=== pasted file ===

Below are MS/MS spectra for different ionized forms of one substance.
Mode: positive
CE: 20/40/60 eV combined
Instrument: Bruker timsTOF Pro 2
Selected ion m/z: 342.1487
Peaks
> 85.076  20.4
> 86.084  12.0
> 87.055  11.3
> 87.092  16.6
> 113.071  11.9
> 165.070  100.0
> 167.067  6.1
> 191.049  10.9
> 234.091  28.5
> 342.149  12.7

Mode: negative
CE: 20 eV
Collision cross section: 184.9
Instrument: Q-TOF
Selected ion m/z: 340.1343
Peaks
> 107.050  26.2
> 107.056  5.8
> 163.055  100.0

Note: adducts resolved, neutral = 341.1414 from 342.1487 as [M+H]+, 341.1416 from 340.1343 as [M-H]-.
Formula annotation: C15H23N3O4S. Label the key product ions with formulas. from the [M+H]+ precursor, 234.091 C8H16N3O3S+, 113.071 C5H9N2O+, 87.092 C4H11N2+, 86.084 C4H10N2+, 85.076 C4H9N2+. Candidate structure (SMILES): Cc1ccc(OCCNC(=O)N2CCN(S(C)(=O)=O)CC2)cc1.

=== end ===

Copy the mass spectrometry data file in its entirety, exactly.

Below are MS/MS spectra for different ionized forms of one substance.
Mode: positive
CE: 20/40/60 eV combined
Instrument: Bruker timsTOF Pro 2
Selected ion m/z: 342.1487
Peaks
> 85.076  20.4
> 86.084  12.0
> 87.055  11.3
> 87.092  16.6
> 113.071  11.9
> 165.070  100.0
> 167.067  6.1
> 191.049  10.9
> 234.091  28.5
> 342.149  12.7

Mode: negative
CE: 20 eV
Collision cross section: 184.9
Instrument: Q-TOF
Selected ion m/z: 340.1343
Peaks
> 107.050  26.2
> 107.056  5.8
> 163.055  100.0

Note: adducts resolved, neutral = 341.1414 from 342.1487 as [M+H]+, 341.1416 from 340.1343 as [M-H]-.
Formula annotation: C15H23N3O4S. Label the key product ions with formulas. from the [M+H]+ precursor, 234.091 C8H16N3O3S+, 113.071 C5H9N2O+, 87.092 C4H11N2+, 86.084 C4H10N2+, 85.076 C4H9N2+. Candidate structure (SMILES): Cc1ccc(OCCNC(=O)N2CCN(S(C)(=O)=O)CC2)cc1.